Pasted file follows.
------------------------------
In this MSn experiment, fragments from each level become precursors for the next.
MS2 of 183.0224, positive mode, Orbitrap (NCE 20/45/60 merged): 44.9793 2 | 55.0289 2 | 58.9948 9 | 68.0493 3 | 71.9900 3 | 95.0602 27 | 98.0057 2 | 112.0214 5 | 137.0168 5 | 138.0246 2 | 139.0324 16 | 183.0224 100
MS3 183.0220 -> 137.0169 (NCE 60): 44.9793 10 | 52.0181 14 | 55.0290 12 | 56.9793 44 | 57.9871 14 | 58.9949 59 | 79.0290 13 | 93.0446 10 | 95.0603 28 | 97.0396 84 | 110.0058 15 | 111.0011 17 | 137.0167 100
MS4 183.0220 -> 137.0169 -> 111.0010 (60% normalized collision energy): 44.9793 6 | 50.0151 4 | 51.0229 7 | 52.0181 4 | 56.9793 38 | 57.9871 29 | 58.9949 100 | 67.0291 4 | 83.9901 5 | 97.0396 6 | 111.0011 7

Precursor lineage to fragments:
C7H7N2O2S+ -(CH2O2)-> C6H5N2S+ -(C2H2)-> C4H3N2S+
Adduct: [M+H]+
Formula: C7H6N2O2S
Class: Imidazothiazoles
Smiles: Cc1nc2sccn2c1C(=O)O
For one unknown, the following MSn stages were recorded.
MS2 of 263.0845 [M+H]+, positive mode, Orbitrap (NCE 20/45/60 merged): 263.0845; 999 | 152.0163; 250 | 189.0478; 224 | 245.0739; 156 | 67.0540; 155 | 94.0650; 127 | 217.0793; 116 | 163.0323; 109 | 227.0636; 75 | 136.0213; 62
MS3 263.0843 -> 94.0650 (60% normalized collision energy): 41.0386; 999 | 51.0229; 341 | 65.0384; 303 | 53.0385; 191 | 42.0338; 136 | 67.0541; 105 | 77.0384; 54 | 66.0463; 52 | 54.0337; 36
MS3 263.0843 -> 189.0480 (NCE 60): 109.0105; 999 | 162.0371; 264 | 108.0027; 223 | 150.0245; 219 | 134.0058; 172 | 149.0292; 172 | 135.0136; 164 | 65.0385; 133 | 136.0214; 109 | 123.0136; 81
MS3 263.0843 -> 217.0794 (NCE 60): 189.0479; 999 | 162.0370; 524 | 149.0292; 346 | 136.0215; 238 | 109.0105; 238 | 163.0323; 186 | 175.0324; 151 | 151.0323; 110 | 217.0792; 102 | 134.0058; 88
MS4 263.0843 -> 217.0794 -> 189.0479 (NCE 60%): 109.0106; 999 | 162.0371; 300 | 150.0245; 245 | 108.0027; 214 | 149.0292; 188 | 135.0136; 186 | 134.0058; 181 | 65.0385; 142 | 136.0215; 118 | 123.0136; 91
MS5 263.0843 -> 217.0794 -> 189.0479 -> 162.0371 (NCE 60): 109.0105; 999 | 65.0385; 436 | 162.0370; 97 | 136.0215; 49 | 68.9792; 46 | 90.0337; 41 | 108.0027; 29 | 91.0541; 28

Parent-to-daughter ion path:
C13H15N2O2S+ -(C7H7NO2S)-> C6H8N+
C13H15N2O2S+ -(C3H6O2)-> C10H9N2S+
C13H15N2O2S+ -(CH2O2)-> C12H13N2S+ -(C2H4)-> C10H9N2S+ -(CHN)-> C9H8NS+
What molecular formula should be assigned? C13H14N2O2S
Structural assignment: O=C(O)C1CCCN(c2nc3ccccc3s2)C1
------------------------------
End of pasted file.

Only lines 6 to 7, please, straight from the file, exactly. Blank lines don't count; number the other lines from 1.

C7H7N2O2S+ -(CH2O2)-> C6H5N2S+ -(C2H2)-> C4H3N2S+
Adduct: [M+H]+